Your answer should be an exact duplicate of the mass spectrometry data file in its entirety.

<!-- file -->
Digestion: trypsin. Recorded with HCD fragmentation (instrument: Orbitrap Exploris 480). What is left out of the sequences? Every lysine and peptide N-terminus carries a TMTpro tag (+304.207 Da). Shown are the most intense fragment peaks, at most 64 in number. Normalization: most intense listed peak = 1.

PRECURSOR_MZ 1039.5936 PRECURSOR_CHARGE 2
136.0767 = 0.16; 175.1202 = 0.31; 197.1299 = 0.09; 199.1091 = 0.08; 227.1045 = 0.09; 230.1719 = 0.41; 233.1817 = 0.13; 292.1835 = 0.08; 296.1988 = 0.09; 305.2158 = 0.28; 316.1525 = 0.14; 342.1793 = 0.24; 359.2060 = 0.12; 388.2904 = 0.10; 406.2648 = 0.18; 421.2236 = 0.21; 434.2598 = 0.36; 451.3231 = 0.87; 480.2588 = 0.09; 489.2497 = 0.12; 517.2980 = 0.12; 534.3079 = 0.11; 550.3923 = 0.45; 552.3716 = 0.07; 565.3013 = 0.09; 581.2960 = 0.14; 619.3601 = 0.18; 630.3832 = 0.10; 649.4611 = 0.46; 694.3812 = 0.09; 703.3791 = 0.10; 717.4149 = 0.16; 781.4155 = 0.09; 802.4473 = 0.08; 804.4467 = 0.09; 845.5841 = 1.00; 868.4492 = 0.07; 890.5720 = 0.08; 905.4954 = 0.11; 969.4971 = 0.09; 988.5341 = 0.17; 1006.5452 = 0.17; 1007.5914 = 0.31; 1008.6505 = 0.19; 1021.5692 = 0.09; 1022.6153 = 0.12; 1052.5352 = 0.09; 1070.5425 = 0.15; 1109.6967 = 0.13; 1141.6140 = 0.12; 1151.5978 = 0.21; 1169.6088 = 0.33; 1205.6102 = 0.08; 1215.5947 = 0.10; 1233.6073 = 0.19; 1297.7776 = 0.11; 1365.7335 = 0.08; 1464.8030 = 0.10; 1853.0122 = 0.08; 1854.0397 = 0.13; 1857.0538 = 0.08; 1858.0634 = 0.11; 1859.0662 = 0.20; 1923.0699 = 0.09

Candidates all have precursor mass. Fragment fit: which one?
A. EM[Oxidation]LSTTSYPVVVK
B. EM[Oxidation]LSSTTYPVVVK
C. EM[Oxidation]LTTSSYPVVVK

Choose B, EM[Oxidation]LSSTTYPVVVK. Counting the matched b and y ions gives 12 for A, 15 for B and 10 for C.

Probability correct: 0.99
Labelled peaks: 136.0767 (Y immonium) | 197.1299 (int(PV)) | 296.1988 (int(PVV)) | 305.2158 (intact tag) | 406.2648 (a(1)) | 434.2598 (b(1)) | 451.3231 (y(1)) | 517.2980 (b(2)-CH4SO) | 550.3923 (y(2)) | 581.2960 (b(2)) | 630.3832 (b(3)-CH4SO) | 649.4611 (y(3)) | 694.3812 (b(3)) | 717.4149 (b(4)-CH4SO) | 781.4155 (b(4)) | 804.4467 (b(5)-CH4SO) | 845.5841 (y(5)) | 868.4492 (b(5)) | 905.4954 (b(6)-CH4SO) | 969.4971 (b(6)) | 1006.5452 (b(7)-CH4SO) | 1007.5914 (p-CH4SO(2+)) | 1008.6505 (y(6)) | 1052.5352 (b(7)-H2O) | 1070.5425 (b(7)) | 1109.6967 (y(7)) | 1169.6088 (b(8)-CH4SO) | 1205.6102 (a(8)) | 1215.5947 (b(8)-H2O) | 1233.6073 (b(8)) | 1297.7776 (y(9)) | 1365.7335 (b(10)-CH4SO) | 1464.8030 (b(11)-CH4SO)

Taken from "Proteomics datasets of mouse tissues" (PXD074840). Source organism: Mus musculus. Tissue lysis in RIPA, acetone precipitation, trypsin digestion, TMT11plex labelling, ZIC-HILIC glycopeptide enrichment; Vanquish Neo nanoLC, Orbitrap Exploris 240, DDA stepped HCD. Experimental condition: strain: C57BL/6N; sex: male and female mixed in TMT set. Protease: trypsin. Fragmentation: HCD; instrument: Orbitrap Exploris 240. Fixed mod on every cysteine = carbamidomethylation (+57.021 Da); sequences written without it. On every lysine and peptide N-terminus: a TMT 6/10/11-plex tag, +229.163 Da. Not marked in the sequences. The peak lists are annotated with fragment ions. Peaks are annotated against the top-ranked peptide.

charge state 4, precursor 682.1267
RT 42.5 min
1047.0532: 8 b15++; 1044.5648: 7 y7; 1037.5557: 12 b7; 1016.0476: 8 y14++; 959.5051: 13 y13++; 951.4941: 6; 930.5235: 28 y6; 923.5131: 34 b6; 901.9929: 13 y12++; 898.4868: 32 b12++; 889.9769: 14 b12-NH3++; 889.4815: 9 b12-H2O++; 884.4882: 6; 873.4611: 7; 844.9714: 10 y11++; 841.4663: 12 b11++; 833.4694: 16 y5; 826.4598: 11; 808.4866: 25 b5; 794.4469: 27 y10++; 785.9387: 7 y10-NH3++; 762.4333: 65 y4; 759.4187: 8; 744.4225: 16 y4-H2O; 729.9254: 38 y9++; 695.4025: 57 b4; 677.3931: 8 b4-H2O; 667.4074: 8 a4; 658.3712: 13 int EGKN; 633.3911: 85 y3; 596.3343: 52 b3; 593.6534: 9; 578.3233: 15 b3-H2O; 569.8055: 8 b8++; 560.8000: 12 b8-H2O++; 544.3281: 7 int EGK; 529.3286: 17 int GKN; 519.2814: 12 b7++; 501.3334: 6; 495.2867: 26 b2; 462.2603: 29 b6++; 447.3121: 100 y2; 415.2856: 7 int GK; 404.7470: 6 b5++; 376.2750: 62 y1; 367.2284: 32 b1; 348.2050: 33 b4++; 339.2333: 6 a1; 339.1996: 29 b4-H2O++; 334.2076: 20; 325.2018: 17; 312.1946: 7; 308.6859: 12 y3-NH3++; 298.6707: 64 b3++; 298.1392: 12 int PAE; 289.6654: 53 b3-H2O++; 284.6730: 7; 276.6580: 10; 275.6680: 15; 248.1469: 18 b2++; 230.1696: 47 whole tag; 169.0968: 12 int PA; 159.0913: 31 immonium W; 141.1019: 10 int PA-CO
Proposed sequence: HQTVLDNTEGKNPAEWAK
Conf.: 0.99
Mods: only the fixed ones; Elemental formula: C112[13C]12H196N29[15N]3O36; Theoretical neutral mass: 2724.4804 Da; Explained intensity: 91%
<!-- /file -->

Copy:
Digestion: trypsin. Recorded with HCD fragmentation (instrument: Orbitrap Exploris 480). What is left out of the sequences? Every lysine and peptide N-terminus carries a TMTpro tag (+304.207 Da). Shown are the most intense fragment peaks, at most 64 in number. Normalization: most intense listed peak = 1.

PRECURSOR_MZ 1039.5936 PRECURSOR_CHARGE 2
136.0767 = 0.16; 175.1202 = 0.31; 197.1299 = 0.09; 199.1091 = 0.08; 227.1045 = 0.09; 230.1719 = 0.41; 233.1817 = 0.13; 292.1835 = 0.08; 296.1988 = 0.09; 305.2158 = 0.28; 316.1525 = 0.14; 342.1793 = 0.24; 359.2060 = 0.12; 388.2904 = 0.10; 406.2648 = 0.18; 421.2236 = 0.21; 434.2598 = 0.36; 451.3231 = 0.87; 480.2588 = 0.09; 489.2497 = 0.12; 517.2980 = 0.12; 534.3079 = 0.11; 550.3923 = 0.45; 552.3716 = 0.07; 565.3013 = 0.09; 581.2960 = 0.14; 619.3601 = 0.18; 630.3832 = 0.10; 649.4611 = 0.46; 694.3812 = 0.09; 703.3791 = 0.10; 717.4149 = 0.16; 781.4155 = 0.09; 802.4473 = 0.08; 804.4467 = 0.09; 845.5841 = 1.00; 868.4492 = 0.07; 890.5720 = 0.08; 905.4954 = 0.11; 969.4971 = 0.09; 988.5341 = 0.17; 1006.5452 = 0.17; 1007.5914 = 0.31; 1008.6505 = 0.19; 1021.5692 = 0.09; 1022.6153 = 0.12; 1052.5352 = 0.09; 1070.5425 = 0.15; 1109.6967 = 0.13; 1141.6140 = 0.12; 1151.5978 = 0.21; 1169.6088 = 0.33; 1205.6102 = 0.08; 1215.5947 = 0.10; 1233.6073 = 0.19; 1297.7776 = 0.11; 1365.7335 = 0.08; 1464.8030 = 0.10; 1853.0122 = 0.08; 1854.0397 = 0.13; 1857.0538 = 0.08; 1858.0634 = 0.11; 1859.0662 = 0.20; 1923.0699 = 0.09

Candidates all have precursor mass. Fragment fit: which one?
A. EM[Oxidation]LSTTSYPVVVK
B. EM[Oxidation]LSSTTYPVVVK
C. EM[Oxidation]LTTSSYPVVVK

Choose B, EM[Oxidation]LSSTTYPVVVK. Counting the matched b and y ions gives 12 for A, 15 for B and 10 for C.

Probability correct: 0.99
Labelled peaks: 136.0767 (Y immonium) | 197.1299 (int(PV)) | 296.1988 (int(PVV)) | 305.2158 (intact tag) | 406.2648 (a(1)) | 434.2598 (b(1)) | 451.3231 (y(1)) | 517.2980 (b(2)-CH4SO) | 550.3923 (y(2)) | 581.2960 (b(2)) | 630.3832 (b(3)-CH4SO) | 649.4611 (y(3)) | 694.3812 (b(3)) | 717.4149 (b(4)-CH4SO) | 781.4155 (b(4)) | 804.4467 (b(5)-CH4SO) | 845.5841 (y(5)) | 868.4492 (b(5)) | 905.4954 (b(6)-CH4SO) | 969.4971 (b(6)) | 1006.5452 (b(7)-CH4SO) | 1007.5914 (p-CH4SO(2+)) | 1008.6505 (y(6)) | 1052.5352 (b(7)-H2O) | 1070.5425 (b(7)) | 1109.6967 (y(7)) | 1169.6088 (b(8)-CH4SO) | 1205.6102 (a(8)) | 1215.5947 (b(8)-H2O) | 1233.6073 (b(8)) | 1297.7776 (y(9)) | 1365.7335 (b(10)-CH4SO) | 1464.8030 (b(11)-CH4SO)

Taken from "Proteomics datasets of mouse tissues" (PXD074840). Source organism: Mus musculus. Tissue lysis in RIPA, acetone precipitation, trypsin digestion, TMT11plex labelling, ZIC-HILIC glycopeptide enrichment; Vanquish Neo nanoLC, Orbitrap Exploris 240, DDA stepped HCD. Experimental condition: strain: C57BL/6N; sex: male and female mixed in TMT set. Protease: trypsin. Fragmentation: HCD; instrument: Orbitrap Exploris 240. Fixed mod on every cysteine = carbamidomethylation (+57.021 Da); sequences written without it. On every lysine and peptide N-terminus: a TMT 6/10/11-plex tag, +229.163 Da. Not marked in the sequences. The peak lists are annotated with fragment ions. Peaks are annotated against the top-ranked peptide.

charge state 4, precursor 682.1267
RT 42.5 min
1047.0532: 8 b15++; 1044.5648: 7 y7; 1037.5557: 12 b7; 1016.0476: 8 y14++; 959.5051: 13 y13++; 951.4941: 6; 930.5235: 28 y6; 923.5131: 34 b6; 901.9929: 13 y12++; 898.4868: 32 b12++; 889.9769: 14 b12-NH3++; 889.4815: 9 b12-H2O++; 884.4882: 6; 873.4611: 7; 844.9714: 10 y11++; 841.4663: 12 b11++; 833.4694: 16 y5; 826.4598: 11; 808.4866: 25 b5; 794.4469: 27 y10++; 785.9387: 7 y10-NH3++; 762.4333: 65 y4; 759.4187: 8; 744.4225: 16 y4-H2O; 729.9254: 38 y9++; 695.4025: 57 b4; 677.3931: 8 b4-H2O; 667.4074: 8 a4; 658.3712: 13 int EGKN; 633.3911: 85 y3; 596.3343: 52 b3; 593.6534: 9; 578.3233: 15 b3-H2O; 569.8055: 8 b8++; 560.8000: 12 b8-H2O++; 544.3281: 7 int EGK; 529.3286: 17 int GKN; 519.2814: 12 b7++; 501.3334: 6; 495.2867: 26 b2; 462.2603: 29 b6++; 447.3121: 100 y2; 415.2856: 7 int GK; 404.7470: 6 b5++; 376.2750: 62 y1; 367.2284: 32 b1; 348.2050: 33 b4++; 339.2333: 6 a1; 339.1996: 29 b4-H2O++; 334.2076: 20; 325.2018: 17; 312.1946: 7; 308.6859: 12 y3-NH3++; 298.6707: 64 b3++; 298.1392: 12 int PAE; 289.6654: 53 b3-H2O++; 284.6730: 7; 276.6580: 10; 275.6680: 15; 248.1469: 18 b2++; 230.1696: 47 whole tag; 169.0968: 12 int PA; 159.0913: 31 immonium W; 141.1019: 10 int PA-CO
Proposed sequence: HQTVLDNTEGKNPAEWAK
Conf.: 0.99
Mods: only the fixed ones; Elemental formula: C112[13C]12H196N29[15N]3O36; Theoretical neutral mass: 2724.4804 Da; Explained intensity: 91%